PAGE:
Current Archaeology 400

In this issue:

– Surprises from the Roman frontier: investigating a new turret on Hadrian’s Wall
– Archaeology for all: can social value save archaeology from extinction?
– Seeking seclusion: tracing medieval hermits in Britain and Ireland
– Excavations and attractions: celebrating half a century of the York Archaeological Trust

Plus: News, Reviews, Science Notes, Museum News, Sherds, Odd Socs, and more!

Cover Date: Jul-23, Volume 34 Issue 4Postage Information: UK - free, Rest of World - Add £2


Availability: 247 in stock


When I joined Current Archaeology (as Editorial Assistant) in 2011, the first issue I worked on was CA 259. I can’t decide whether I am more flabbergasted that that was 12 years ago, or that we are now publishing CA 400. It has been such a joy and a privilege to contribute to the intervening issues, and I hope that this one is a fitting marker for the milestone.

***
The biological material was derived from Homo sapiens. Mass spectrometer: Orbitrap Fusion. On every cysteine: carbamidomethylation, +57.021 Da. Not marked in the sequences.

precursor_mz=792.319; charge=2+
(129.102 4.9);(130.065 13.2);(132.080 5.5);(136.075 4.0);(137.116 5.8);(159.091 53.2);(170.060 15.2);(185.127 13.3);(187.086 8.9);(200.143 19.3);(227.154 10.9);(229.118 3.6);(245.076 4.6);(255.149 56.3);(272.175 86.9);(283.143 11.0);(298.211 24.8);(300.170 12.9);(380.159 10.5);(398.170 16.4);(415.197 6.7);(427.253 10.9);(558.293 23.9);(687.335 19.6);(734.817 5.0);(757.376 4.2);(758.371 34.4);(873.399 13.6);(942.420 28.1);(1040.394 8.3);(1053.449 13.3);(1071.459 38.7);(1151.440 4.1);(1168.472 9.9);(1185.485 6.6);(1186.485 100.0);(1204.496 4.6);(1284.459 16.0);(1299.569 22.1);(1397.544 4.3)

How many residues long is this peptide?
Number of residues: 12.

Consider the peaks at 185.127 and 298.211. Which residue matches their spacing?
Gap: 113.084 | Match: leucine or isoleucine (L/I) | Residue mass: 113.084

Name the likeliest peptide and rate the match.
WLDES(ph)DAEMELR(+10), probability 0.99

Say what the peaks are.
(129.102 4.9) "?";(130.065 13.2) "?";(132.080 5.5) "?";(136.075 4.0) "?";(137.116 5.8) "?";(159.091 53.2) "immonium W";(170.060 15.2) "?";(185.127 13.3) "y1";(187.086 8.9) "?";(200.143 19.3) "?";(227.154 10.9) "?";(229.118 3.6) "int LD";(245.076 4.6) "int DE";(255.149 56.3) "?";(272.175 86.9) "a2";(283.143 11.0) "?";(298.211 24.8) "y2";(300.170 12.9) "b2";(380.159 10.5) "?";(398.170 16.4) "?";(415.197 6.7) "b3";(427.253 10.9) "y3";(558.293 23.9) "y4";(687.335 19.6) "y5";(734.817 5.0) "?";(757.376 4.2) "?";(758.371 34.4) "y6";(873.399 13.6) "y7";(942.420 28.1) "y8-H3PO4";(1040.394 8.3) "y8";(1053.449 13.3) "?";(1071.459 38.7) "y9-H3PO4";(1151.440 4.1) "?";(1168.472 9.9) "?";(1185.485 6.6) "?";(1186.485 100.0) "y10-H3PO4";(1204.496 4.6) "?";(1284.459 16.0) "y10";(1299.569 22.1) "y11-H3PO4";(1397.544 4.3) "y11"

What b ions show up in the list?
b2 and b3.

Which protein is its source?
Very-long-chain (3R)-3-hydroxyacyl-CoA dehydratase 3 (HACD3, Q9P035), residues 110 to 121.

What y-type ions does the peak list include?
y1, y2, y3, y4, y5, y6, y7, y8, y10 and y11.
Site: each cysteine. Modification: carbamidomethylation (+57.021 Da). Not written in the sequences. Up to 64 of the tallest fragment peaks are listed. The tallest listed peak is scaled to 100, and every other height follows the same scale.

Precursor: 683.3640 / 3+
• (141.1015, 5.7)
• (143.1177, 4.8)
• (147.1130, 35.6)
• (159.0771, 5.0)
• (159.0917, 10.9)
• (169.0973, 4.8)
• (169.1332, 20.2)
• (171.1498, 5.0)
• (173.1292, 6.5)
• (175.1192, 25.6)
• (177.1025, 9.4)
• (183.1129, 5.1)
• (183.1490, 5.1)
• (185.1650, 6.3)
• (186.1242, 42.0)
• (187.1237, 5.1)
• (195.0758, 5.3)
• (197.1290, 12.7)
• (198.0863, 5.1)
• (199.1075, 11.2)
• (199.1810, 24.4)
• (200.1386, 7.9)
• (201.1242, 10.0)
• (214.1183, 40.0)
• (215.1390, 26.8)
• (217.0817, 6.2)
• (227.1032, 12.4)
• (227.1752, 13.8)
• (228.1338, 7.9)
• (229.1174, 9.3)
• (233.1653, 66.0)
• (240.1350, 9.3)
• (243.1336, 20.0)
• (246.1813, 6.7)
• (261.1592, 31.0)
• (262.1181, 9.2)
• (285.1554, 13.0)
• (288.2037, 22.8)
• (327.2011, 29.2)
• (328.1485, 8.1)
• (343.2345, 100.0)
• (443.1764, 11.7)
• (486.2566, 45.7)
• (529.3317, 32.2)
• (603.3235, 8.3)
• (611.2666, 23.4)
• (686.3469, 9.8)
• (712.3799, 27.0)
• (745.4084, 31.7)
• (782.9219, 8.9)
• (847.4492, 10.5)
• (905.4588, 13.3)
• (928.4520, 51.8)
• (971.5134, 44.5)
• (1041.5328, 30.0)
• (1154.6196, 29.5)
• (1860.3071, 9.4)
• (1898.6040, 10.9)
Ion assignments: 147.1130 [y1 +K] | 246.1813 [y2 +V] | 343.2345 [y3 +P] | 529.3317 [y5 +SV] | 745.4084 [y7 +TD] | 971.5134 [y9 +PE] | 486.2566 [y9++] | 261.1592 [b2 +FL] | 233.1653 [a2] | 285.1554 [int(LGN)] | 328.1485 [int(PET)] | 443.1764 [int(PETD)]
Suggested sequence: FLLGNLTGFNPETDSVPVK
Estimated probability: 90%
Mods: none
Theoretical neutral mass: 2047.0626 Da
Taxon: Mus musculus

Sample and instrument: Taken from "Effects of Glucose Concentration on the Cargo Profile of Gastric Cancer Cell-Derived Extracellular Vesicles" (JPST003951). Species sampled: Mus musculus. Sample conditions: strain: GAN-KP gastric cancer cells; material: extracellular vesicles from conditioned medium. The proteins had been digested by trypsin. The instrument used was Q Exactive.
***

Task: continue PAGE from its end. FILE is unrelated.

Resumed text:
I was keen that the whole issue should not be a retrospective, but should celebrate different aspects of archaeology’s past, present, and future, drawing on sites from across the British Isles. To that end, this month’s features are complemented by a bumper version of Joe Flatman’s column, digging into our archives to trace how archaeology has evolved since the 1960s; and Andrew Selkirk’s ‘Last Word’, in which our Editor-in-chief summarises the history of CA itself.

As for the features themselves, the first demonstrates how developer-led excavations can shed light on even very well-known monuments, with a report on the recent discovery of a new Hadrian’s Wall turret in an unexpected place. We then consider how historical research and archaeological investigations complement each other – in this instance, to shed light on the activities of medieval hermits in Britain and Ireland.

Next, we share the story of one of our oldest commercial units, the York Archaeological Trust, which has recently celebrated its 50th birthday, and which has always been a pioneering force in presenting the past to the public. Finally, we hear from DigVentures, a thriving crowdfunded archaeological enterprise, to explore how ways of ‘doing archaeology’ are changing today, how we can make it more accessible, and what the future of the discipline might look like.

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Volume 34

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Volume 34 Issue 4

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